Connell says that “in everyday life we take gender for granted… Belief that gender distinction is ‘natural’ makes it scandalous when people don’t follow the pattern…” (5). When the pattern isn’t followed some societal pressures occur and often shape the way people act. In the film “My life in pink” Ludo’s family feels hatred and different attitude of conventionally minded people toward those who don’t stay within the rigidly defined boundaries of sexual and gender identity. Jerome refuses to talk to Ludo or sit with him because his parents have told him he’ll fry in hell if he does. Kids beat the little boy at school while his older brothers stand by and let it happen. The neighbors sign a petition to kick him out of school. Anti-gay graffiti is spray painted on their garage door and his father loses his job. The whole town turns on the family and they are forced out of town. Although the parents are open- minded and try to deal with their son’s behavior, they also can’t ignore the imposed social norms and try to “normalize” him. They think he’s sick and send him to a psychologist. The father blames the mother for treating him too much like the girl she really wanted and insists that Ludo’s hair should be cut, so he’ll look more like a boy. He blames also himself because he didn’t give his son enough male influence. Pierre tries to teach the little boy to play soccer and spend more time with him “man to man.” Ludovico’s parents want to fix whatever is wrong with their son. After numerous unsuccessful attempts they allow him to put on skirt on the next party in the hopes that cross dressing will be less attractive to him once it’s not forbidden. Even his mother, who had been supportive of Ludo, doesn’t resist such a pressure and turns against him.

Ludovico however only listens to his heart and his conviction that he is a “girlboy” remains unshaken. Ludo is not confused, he is certain. I think we can explain this resistant using Connell’s book. Connell makes the point that the socialization model for gender learning “seems to miss the pleasure which is obvious in much gender learning… It is also seems to miss the difficulty which is involved in constructing identities.”(96) Ludovic is happy being himself. And he isn’t doing this to get attention. He really can not understand why his behavior is considered as inappropriate. When his sister shows him what her biology book says about XX and XY chromosomes, Ludo thinks that God gave him the wrong chromosomes and he’ll fix his mistake eventually. He believes that he will be a girl sooner or later. The child is very innocent, and doesn’t realize his actions are abnormal, or culturally unacceptable. He wants to be a girl, he wants to wear dresses and skirts, he wants to put on high heels, earrings and make up and this is a great pleasure for him. But Ludo is too young and too passive to engage in full-scale “battle”. Ludovico feels awful when he sees that his family is suffering because of his desires. He tries to change himself, but he can’t, because he can’t imagine anything of a male’s daily life. As Owen Gleiberman says in his review of the film, and I completely agree with him, Ludo “is doing the only thing he can to express how soft and sweet he feels on the inside”.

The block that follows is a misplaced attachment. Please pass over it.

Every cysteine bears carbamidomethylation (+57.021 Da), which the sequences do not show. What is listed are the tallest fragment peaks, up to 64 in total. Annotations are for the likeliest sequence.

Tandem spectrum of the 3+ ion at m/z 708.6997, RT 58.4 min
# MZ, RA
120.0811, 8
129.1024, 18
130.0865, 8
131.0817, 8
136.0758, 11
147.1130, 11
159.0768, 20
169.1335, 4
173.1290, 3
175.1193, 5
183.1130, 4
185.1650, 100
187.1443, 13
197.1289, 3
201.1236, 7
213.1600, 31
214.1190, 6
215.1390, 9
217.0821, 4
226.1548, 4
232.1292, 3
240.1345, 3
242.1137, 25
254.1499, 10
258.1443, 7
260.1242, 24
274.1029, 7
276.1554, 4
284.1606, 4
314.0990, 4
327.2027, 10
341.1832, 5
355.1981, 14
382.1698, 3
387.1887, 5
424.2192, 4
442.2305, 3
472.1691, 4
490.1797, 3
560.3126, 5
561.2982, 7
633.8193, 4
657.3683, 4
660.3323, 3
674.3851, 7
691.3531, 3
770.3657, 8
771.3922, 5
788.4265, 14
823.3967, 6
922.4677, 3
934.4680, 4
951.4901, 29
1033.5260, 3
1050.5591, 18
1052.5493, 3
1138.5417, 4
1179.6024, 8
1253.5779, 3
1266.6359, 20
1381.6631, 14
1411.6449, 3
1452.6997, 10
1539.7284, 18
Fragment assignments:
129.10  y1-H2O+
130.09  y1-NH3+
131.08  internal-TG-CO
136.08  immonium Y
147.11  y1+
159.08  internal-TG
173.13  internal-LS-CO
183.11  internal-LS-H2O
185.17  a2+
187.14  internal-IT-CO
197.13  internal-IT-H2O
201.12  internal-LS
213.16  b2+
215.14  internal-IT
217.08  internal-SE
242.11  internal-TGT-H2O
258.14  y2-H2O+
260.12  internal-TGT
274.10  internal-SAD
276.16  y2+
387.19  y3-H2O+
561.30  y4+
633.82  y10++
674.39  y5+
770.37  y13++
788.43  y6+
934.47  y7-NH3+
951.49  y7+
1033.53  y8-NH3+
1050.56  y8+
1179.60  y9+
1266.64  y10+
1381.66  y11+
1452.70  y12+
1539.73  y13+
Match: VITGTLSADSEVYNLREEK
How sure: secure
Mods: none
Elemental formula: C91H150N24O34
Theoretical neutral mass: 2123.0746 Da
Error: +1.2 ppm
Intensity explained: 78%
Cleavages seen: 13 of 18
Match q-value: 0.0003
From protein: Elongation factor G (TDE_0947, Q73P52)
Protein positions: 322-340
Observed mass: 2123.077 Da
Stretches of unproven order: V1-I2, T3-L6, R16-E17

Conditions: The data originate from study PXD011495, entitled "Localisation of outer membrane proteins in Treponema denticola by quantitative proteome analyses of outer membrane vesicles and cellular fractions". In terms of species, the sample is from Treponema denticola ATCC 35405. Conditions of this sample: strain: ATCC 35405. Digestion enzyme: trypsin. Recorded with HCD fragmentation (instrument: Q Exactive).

At the end of the film the family is forced to leave their idyllic stereotypical neighborhood. In their new surrounding they find that Ludo is not alone. The boy meets Christine – a girl, who dresses in boyish clothes and wears her hair short. Finally he finds acceptance to be as he wants in his new neighborhood as well as with his family. Several film critics have stated that at the end of this story Ludo’s parents realize that whether he wears skirt or pants he is still their child and a part of their family. Based on what I have learned about gender and my own analysis of the film, it seems to me that they know all of the time that even different he’s their child, but at the end they realize that it’s not necessary to change him in order to be happy.